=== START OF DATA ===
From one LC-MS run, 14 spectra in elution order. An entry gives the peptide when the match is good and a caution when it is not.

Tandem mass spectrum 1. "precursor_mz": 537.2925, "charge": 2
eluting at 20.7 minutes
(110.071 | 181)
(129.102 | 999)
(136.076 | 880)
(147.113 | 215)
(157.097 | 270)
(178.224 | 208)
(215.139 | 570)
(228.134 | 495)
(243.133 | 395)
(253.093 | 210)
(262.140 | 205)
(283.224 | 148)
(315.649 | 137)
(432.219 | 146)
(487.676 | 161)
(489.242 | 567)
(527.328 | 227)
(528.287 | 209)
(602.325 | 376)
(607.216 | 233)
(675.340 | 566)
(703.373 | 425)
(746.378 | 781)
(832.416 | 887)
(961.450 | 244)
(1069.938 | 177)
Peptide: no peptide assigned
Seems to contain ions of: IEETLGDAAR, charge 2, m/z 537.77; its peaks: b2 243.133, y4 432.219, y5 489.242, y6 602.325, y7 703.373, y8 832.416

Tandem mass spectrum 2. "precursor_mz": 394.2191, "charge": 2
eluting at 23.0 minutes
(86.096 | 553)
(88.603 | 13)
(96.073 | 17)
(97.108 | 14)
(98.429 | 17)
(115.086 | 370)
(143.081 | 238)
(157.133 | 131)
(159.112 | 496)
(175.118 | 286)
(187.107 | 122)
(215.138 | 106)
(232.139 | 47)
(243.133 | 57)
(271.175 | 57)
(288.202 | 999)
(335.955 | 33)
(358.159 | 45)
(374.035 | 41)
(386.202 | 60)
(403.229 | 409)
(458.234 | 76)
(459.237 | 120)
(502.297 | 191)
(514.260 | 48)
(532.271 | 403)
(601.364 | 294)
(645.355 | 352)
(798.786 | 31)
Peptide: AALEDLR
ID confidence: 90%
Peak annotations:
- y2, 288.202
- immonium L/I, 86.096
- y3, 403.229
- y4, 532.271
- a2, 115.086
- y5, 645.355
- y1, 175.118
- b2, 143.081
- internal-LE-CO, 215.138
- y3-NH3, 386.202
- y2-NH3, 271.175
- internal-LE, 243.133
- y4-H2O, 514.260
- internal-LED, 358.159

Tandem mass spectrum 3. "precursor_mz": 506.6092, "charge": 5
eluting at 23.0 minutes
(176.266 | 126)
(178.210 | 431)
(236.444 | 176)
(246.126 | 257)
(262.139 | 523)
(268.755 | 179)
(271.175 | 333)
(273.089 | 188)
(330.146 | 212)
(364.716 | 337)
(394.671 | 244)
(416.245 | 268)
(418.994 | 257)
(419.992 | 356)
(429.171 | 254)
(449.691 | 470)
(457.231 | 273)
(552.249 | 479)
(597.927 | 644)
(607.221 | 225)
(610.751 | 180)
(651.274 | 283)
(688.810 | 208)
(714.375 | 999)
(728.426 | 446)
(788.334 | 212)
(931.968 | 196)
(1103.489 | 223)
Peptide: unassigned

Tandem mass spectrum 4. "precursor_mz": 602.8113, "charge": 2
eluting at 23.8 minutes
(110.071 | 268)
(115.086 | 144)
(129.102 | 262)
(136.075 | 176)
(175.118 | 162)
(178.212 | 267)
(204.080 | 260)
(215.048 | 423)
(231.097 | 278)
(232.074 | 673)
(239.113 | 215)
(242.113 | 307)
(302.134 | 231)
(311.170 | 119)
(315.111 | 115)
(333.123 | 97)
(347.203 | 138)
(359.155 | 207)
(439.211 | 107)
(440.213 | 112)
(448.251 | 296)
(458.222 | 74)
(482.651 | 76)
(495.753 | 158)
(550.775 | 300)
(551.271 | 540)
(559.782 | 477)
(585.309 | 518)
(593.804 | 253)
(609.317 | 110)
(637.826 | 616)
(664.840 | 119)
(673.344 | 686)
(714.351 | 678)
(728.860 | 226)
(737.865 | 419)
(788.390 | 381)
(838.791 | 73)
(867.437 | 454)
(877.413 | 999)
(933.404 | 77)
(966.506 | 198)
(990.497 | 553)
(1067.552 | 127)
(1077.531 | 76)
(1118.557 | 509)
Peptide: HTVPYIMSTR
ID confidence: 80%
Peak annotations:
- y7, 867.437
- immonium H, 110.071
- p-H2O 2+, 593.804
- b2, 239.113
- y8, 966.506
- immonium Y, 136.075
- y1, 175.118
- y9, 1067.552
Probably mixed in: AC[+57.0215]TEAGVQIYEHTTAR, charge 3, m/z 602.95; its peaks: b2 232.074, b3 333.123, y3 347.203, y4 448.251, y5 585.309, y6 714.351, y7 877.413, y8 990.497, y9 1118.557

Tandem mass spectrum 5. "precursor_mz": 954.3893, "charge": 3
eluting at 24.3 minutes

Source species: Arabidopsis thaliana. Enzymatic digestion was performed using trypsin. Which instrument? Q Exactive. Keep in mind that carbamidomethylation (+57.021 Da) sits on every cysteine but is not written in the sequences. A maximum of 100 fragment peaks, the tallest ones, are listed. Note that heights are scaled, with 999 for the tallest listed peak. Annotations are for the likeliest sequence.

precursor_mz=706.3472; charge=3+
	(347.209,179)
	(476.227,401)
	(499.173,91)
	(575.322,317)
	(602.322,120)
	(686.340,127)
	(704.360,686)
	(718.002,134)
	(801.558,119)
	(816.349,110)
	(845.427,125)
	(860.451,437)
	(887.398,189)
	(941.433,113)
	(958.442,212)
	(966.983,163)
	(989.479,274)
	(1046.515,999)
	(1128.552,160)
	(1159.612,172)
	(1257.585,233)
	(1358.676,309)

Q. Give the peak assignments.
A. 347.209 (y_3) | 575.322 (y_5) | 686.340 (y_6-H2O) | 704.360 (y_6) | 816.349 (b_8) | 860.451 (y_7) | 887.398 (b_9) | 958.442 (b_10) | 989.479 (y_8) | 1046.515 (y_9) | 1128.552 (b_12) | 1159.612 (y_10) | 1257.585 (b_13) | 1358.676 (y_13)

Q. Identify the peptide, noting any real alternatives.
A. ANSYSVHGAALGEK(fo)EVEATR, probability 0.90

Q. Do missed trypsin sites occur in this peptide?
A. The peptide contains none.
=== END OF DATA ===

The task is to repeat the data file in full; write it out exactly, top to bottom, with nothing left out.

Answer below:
From one LC-MS run, 14 spectra in elution order. An entry gives the peptide when the match is good and a caution when it is not.

Tandem mass spectrum 1. "precursor_mz": 537.2925, "charge": 2
eluting at 20.7 minutes
(110.071 | 181)
(129.102 | 999)
(136.076 | 880)
(147.113 | 215)
(157.097 | 270)
(178.224 | 208)
(215.139 | 570)
(228.134 | 495)
(243.133 | 395)
(253.093 | 210)
(262.140 | 205)
(283.224 | 148)
(315.649 | 137)
(432.219 | 146)
(487.676 | 161)
(489.242 | 567)
(527.328 | 227)
(528.287 | 209)
(602.325 | 376)
(607.216 | 233)
(675.340 | 566)
(703.373 | 425)
(746.378 | 781)
(832.416 | 887)
(961.450 | 244)
(1069.938 | 177)
Peptide: no peptide assigned
Seems to contain ions of: IEETLGDAAR, charge 2, m/z 537.77; its peaks: b2 243.133, y4 432.219, y5 489.242, y6 602.325, y7 703.373, y8 832.416

Tandem mass spectrum 2. "precursor_mz": 394.2191, "charge": 2
eluting at 23.0 minutes
(86.096 | 553)
(88.603 | 13)
(96.073 | 17)
(97.108 | 14)
(98.429 | 17)
(115.086 | 370)
(143.081 | 238)
(157.133 | 131)
(159.112 | 496)
(175.118 | 286)
(187.107 | 122)
(215.138 | 106)
(232.139 | 47)
(243.133 | 57)
(271.175 | 57)
(288.202 | 999)
(335.955 | 33)
(358.159 | 45)
(374.035 | 41)
(386.202 | 60)
(403.229 | 409)
(458.234 | 76)
(459.237 | 120)
(502.297 | 191)
(514.260 | 48)
(532.271 | 403)
(601.364 | 294)
(645.355 | 352)
(798.786 | 31)
Peptide: AALEDLR
ID confidence: 90%
Peak annotations:
- y2, 288.202
- immonium L/I, 86.096
- y3, 403.229
- y4, 532.271
- a2, 115.086
- y5, 645.355
- y1, 175.118
- b2, 143.081
- internal-LE-CO, 215.138
- y3-NH3, 386.202
- y2-NH3, 271.175
- internal-LE, 243.133
- y4-H2O, 514.260
- internal-LED, 358.159

Tandem mass spectrum 3. "precursor_mz": 506.6092, "charge": 5
eluting at 23.0 minutes
(176.266 | 126)
(178.210 | 431)
(236.444 | 176)
(246.126 | 257)
(262.139 | 523)
(268.755 | 179)
(271.175 | 333)
(273.089 | 188)
(330.146 | 212)
(364.716 | 337)
(394.671 | 244)
(416.245 | 268)
(418.994 | 257)
(419.992 | 356)
(429.171 | 254)
(449.691 | 470)
(457.231 | 273)
(552.249 | 479)
(597.927 | 644)
(607.221 | 225)
(610.751 | 180)
(651.274 | 283)
(688.810 | 208)
(714.375 | 999)
(728.426 | 446)
(788.334 | 212)
(931.968 | 196)
(1103.489 | 223)
Peptide: unassigned

Tandem mass spectrum 4. "precursor_mz": 602.8113, "charge": 2
eluting at 23.8 minutes
(110.071 | 268)
(115.086 | 144)
(129.102 | 262)
(136.075 | 176)
(175.118 | 162)
(178.212 | 267)
(204.080 | 260)
(215.048 | 423)
(231.097 | 278)
(232.074 | 673)
(239.113 | 215)
(242.113 | 307)
(302.134 | 231)
(311.170 | 119)
(315.111 | 115)
(333.123 | 97)
(347.203 | 138)
(359.155 | 207)
(439.211 | 107)
(440.213 | 112)
(448.251 | 296)
(458.222 | 74)
(482.651 | 76)
(495.753 | 158)
(550.775 | 300)
(551.271 | 540)
(559.782 | 477)
(585.309 | 518)
(593.804 | 253)
(609.317 | 110)
(637.826 | 616)
(664.840 | 119)
(673.344 | 686)
(714.351 | 678)
(728.860 | 226)
(737.865 | 419)
(788.390 | 381)
(838.791 | 73)
(867.437 | 454)
(877.413 | 999)
(933.404 | 77)
(966.506 | 198)
(990.497 | 553)
(1067.552 | 127)
(1077.531 | 76)
(1118.557 | 509)
Peptide: HTVPYIMSTR
ID confidence: 80%
Peak annotations:
- y7, 867.437
- immonium H, 110.071
- p-H2O 2+, 593.804
- b2, 239.113
- y8, 966.506
- immonium Y, 136.075
- y1, 175.118
- y9, 1067.552
Probably mixed in: AC[+57.0215]TEAGVQIYEHTTAR, charge 3, m/z 602.95; its peaks: b2 232.074, b3 333.123, y3 347.203, y4 448.251, y5 585.309, y6 714.351, y7 877.413, y8 990.497, y9 1118.557

Tandem mass spectrum 5. "precursor_mz": 954.3893, "charge": 3
eluting at 24.3 minutes

Source species: Arabidopsis thaliana. Enzymatic digestion was performed using trypsin. Which instrument? Q Exactive. Keep in mind that carbamidomethylation (+57.021 Da) sits on every cysteine but is not written in the sequences. A maximum of 100 fragment peaks, the tallest ones, are listed. Note that heights are scaled, with 999 for the tallest listed peak. Annotations are for the likeliest sequence.

precursor_mz=706.3472; charge=3+
	(347.209,179)
	(476.227,401)
	(499.173,91)
	(575.322,317)
	(602.322,120)
	(686.340,127)
	(704.360,686)
	(718.002,134)
	(801.558,119)
	(816.349,110)
	(845.427,125)
	(860.451,437)
	(887.398,189)
	(941.433,113)
	(958.442,212)
	(966.983,163)
	(989.479,274)
	(1046.515,999)
	(1128.552,160)
	(1159.612,172)
	(1257.585,233)
	(1358.676,309)

Q. Give the peak assignments.
A. 347.209 (y_3) | 575.322 (y_5) | 686.340 (y_6-H2O) | 704.360 (y_6) | 816.349 (b_8) | 860.451 (y_7) | 887.398 (b_9) | 958.442 (b_10) | 989.479 (y_8) | 1046.515 (y_9) | 1128.552 (b_12) | 1159.612 (y_10) | 1257.585 (b_13) | 1358.676 (y_13)

Q. Identify the peptide, noting any real alternatives.
A. ANSYSVHGAALGEK(fo)EVEATR, probability 0.90

Q. Do missed trypsin sites occur in this peptide?
A. The peptide contains none.